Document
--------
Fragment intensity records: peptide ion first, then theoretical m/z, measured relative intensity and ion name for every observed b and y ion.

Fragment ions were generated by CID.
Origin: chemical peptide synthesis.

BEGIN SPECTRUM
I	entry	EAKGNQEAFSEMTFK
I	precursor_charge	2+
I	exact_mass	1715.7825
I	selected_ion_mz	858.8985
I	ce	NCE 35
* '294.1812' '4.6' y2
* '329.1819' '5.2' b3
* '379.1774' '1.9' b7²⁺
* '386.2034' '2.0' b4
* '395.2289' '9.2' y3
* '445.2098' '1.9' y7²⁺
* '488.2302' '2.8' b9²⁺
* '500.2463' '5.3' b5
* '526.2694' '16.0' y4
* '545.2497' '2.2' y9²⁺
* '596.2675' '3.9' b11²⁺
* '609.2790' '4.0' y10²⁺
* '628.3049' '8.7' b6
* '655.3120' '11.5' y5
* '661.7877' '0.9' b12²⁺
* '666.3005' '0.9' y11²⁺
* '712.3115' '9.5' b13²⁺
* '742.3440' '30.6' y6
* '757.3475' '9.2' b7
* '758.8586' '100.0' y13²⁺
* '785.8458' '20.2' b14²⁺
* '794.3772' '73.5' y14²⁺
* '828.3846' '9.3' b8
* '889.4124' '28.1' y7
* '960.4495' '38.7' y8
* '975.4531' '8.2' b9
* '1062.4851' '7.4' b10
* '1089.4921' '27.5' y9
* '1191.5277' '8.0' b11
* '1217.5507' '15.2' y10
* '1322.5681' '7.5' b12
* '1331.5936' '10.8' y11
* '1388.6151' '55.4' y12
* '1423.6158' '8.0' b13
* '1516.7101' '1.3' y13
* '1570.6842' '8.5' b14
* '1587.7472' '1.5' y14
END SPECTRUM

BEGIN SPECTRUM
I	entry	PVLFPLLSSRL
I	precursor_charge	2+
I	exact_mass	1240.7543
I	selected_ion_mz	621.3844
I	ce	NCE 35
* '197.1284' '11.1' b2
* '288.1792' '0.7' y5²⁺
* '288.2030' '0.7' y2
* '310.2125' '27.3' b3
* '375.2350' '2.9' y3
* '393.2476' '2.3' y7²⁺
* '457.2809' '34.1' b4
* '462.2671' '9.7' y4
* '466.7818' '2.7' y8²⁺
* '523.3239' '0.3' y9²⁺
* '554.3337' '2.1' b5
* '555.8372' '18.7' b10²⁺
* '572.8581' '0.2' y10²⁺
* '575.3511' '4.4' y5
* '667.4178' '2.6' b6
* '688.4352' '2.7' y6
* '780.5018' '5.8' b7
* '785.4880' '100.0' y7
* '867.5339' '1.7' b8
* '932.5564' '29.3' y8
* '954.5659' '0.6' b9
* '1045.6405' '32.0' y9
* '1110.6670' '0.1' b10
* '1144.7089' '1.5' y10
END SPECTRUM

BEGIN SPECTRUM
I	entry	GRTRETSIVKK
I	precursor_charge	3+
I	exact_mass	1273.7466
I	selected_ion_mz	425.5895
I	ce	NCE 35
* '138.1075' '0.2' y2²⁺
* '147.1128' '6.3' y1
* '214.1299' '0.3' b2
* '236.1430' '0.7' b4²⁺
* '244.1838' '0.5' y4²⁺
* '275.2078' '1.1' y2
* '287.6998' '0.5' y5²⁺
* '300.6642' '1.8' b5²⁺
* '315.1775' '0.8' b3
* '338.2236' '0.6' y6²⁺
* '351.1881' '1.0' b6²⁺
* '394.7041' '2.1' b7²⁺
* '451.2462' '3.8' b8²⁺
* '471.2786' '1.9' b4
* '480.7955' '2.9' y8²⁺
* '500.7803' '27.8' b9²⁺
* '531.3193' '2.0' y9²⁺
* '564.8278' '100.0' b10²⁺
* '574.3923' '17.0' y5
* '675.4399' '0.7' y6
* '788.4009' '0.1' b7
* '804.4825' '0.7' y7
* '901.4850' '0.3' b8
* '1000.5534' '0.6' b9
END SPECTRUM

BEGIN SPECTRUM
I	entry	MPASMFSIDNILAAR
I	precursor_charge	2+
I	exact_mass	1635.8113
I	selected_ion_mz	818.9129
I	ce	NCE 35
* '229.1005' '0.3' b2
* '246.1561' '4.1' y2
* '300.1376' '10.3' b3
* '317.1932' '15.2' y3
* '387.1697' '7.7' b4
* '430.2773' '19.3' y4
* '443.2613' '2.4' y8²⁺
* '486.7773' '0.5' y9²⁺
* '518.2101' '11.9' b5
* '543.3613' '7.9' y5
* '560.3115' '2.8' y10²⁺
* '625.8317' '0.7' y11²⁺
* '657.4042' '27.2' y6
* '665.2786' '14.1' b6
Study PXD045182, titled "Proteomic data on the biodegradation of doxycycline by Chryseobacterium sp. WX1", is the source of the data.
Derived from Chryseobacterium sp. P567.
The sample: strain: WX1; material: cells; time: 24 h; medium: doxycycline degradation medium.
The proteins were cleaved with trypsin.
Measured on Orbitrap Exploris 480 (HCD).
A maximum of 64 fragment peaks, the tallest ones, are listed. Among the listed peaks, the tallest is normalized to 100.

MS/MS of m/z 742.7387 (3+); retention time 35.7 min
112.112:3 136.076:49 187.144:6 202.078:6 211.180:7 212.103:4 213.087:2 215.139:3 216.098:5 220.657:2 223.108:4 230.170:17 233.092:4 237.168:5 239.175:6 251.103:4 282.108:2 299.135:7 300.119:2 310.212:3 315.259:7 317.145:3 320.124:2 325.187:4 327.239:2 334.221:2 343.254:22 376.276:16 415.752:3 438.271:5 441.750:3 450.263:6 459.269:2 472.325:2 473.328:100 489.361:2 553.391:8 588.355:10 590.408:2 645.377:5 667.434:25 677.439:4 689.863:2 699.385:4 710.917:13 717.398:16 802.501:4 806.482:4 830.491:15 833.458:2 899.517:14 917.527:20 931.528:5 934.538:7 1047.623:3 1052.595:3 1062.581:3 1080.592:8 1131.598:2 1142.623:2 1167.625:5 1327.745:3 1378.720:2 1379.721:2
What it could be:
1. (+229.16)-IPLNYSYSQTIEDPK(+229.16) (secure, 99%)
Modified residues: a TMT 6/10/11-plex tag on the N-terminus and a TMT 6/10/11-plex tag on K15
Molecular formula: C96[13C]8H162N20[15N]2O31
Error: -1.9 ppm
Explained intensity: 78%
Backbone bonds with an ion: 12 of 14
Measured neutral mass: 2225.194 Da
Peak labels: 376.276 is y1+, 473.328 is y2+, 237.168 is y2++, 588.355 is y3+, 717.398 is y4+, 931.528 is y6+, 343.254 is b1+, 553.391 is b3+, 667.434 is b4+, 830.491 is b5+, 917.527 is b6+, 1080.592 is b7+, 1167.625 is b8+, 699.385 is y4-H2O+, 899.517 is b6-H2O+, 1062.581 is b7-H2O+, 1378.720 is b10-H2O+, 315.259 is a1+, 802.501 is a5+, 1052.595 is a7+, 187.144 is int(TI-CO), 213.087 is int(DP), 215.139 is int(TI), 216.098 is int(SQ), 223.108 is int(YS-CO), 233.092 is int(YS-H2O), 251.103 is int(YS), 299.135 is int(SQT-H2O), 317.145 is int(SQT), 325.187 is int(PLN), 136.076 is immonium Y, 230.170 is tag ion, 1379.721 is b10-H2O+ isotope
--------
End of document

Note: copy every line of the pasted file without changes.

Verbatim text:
Fragment intensity records: peptide ion first, then theoretical m/z, measured relative intensity and ion name for every observed b and y ion.

Fragment ions were generated by CID.
Origin: chemical peptide synthesis.

BEGIN SPECTRUM
I	entry	EAKGNQEAFSEMTFK
I	precursor_charge	2+
I	exact_mass	1715.7825
I	selected_ion_mz	858.8985
I	ce	NCE 35
* '294.1812' '4.6' y2
* '329.1819' '5.2' b3
* '379.1774' '1.9' b7²⁺
* '386.2034' '2.0' b4
* '395.2289' '9.2' y3
* '445.2098' '1.9' y7²⁺
* '488.2302' '2.8' b9²⁺
* '500.2463' '5.3' b5
* '526.2694' '16.0' y4
* '545.2497' '2.2' y9²⁺
* '596.2675' '3.9' b11²⁺
* '609.2790' '4.0' y10²⁺
* '628.3049' '8.7' b6
* '655.3120' '11.5' y5
* '661.7877' '0.9' b12²⁺
* '666.3005' '0.9' y11²⁺
* '712.3115' '9.5' b13²⁺
* '742.3440' '30.6' y6
* '757.3475' '9.2' b7
* '758.8586' '100.0' y13²⁺
* '785.8458' '20.2' b14²⁺
* '794.3772' '73.5' y14²⁺
* '828.3846' '9.3' b8
* '889.4124' '28.1' y7
* '960.4495' '38.7' y8
* '975.4531' '8.2' b9
* '1062.4851' '7.4' b10
* '1089.4921' '27.5' y9
* '1191.5277' '8.0' b11
* '1217.5507' '15.2' y10
* '1322.5681' '7.5' b12
* '1331.5936' '10.8' y11
* '1388.6151' '55.4' y12
* '1423.6158' '8.0' b13
* '1516.7101' '1.3' y13
* '1570.6842' '8.5' b14
* '1587.7472' '1.5' y14
END SPECTRUM

BEGIN SPECTRUM
I	entry	PVLFPLLSSRL
I	precursor_charge	2+
I	exact_mass	1240.7543
I	selected_ion_mz	621.3844
I	ce	NCE 35
* '197.1284' '11.1' b2
* '288.1792' '0.7' y5²⁺
* '288.2030' '0.7' y2
* '310.2125' '27.3' b3
* '375.2350' '2.9' y3
* '393.2476' '2.3' y7²⁺
* '457.2809' '34.1' b4
* '462.2671' '9.7' y4
* '466.7818' '2.7' y8²⁺
* '523.3239' '0.3' y9²⁺
* '554.3337' '2.1' b5
* '555.8372' '18.7' b10²⁺
* '572.8581' '0.2' y10²⁺
* '575.3511' '4.4' y5
* '667.4178' '2.6' b6
* '688.4352' '2.7' y6
* '780.5018' '5.8' b7
* '785.4880' '100.0' y7
* '867.5339' '1.7' b8
* '932.5564' '29.3' y8
* '954.5659' '0.6' b9
* '1045.6405' '32.0' y9
* '1110.6670' '0.1' b10
* '1144.7089' '1.5' y10
END SPECTRUM

BEGIN SPECTRUM
I	entry	GRTRETSIVKK
I	precursor_charge	3+
I	exact_mass	1273.7466
I	selected_ion_mz	425.5895
I	ce	NCE 35
* '138.1075' '0.2' y2²⁺
* '147.1128' '6.3' y1
* '214.1299' '0.3' b2
* '236.1430' '0.7' b4²⁺
* '244.1838' '0.5' y4²⁺
* '275.2078' '1.1' y2
* '287.6998' '0.5' y5²⁺
* '300.6642' '1.8' b5²⁺
* '315.1775' '0.8' b3
* '338.2236' '0.6' y6²⁺
* '351.1881' '1.0' b6²⁺
* '394.7041' '2.1' b7²⁺
* '451.2462' '3.8' b8²⁺
* '471.2786' '1.9' b4
* '480.7955' '2.9' y8²⁺
* '500.7803' '27.8' b9²⁺
* '531.3193' '2.0' y9²⁺
* '564.8278' '100.0' b10²⁺
* '574.3923' '17.0' y5
* '675.4399' '0.7' y6
* '788.4009' '0.1' b7
* '804.4825' '0.7' y7
* '901.4850' '0.3' b8
* '1000.5534' '0.6' b9
END SPECTRUM

BEGIN SPECTRUM
I	entry	MPASMFSIDNILAAR
I	precursor_charge	2+
I	exact_mass	1635.8113
I	selected_ion_mz	818.9129
I	ce	NCE 35
* '229.1005' '0.3' b2
* '246.1561' '4.1' y2
* '300.1376' '10.3' b3
* '317.1932' '15.2' y3
* '387.1697' '7.7' b4
* '430.2773' '19.3' y4
* '443.2613' '2.4' y8²⁺
* '486.7773' '0.5' y9²⁺
* '518.2101' '11.9' b5
* '543.3613' '7.9' y5
* '560.3115' '2.8' y10²⁺
* '625.8317' '0.7' y11²⁺
* '657.4042' '27.2' y6
* '665.2786' '14.1' b6
Study PXD045182, titled "Proteomic data on the biodegradation of doxycycline by Chryseobacterium sp. WX1", is the source of the data.
Derived from Chryseobacterium sp. P567.
The sample: strain: WX1; material: cells; time: 24 h; medium: doxycycline degradation medium.
The proteins were cleaved with trypsin.
Measured on Orbitrap Exploris 480 (HCD).
A maximum of 64 fragment peaks, the tallest ones, are listed. Among the listed peaks, the tallest is normalized to 100.

MS/MS of m/z 742.7387 (3+); retention time 35.7 min
112.112:3 136.076:49 187.144:6 202.078:6 211.180:7 212.103:4 213.087:2 215.139:3 216.098:5 220.657:2 223.108:4 230.170:17 233.092:4 237.168:5 239.175:6 251.103:4 282.108:2 299.135:7 300.119:2 310.212:3 315.259:7 317.145:3 320.124:2 325.187:4 327.239:2 334.221:2 343.254:22 376.276:16 415.752:3 438.271:5 441.750:3 450.263:6 459.269:2 472.325:2 473.328:100 489.361:2 553.391:8 588.355:10 590.408:2 645.377:5 667.434:25 677.439:4 689.863:2 699.385:4 710.917:13 717.398:16 802.501:4 806.482:4 830.491:15 833.458:2 899.517:14 917.527:20 931.528:5 934.538:7 1047.623:3 1052.595:3 1062.581:3 1080.592:8 1131.598:2 1142.623:2 1167.625:5 1327.745:3 1378.720:2 1379.721:2
What it could be:
1. (+229.16)-IPLNYSYSQTIEDPK(+229.16) (secure, 99%)
Modified residues: a TMT 6/10/11-plex tag on the N-terminus and a TMT 6/10/11-plex tag on K15
Molecular formula: C96[13C]8H162N20[15N]2O31
Error: -1.9 ppm
Explained intensity: 78%
Backbone bonds with an ion: 12 of 14
Measured neutral mass: 2225.194 Da
Peak labels: 376.276 is y1+, 473.328 is y2+, 237.168 is y2++, 588.355 is y3+, 717.398 is y4+, 931.528 is y6+, 343.254 is b1+, 553.391 is b3+, 667.434 is b4+, 830.491 is b5+, 917.527 is b6+, 1080.592 is b7+, 1167.625 is b8+, 699.385 is y4-H2O+, 899.517 is b6-H2O+, 1062.581 is b7-H2O+, 1378.720 is b10-H2O+, 315.259 is a1+, 802.501 is a5+, 1052.595 is a7+, 187.144 is int(TI-CO), 213.087 is int(DP), 215.139 is int(TI), 216.098 is int(SQ), 223.108 is int(YS-CO), 233.092 is int(YS-H2O), 251.103 is int(YS), 299.135 is int(SQT-H2O), 317.145 is int(SQT), 325.187 is int(PLN), 136.076 is immonium Y, 230.170 is tag ion, 1379.721 is b10-H2O+ isotope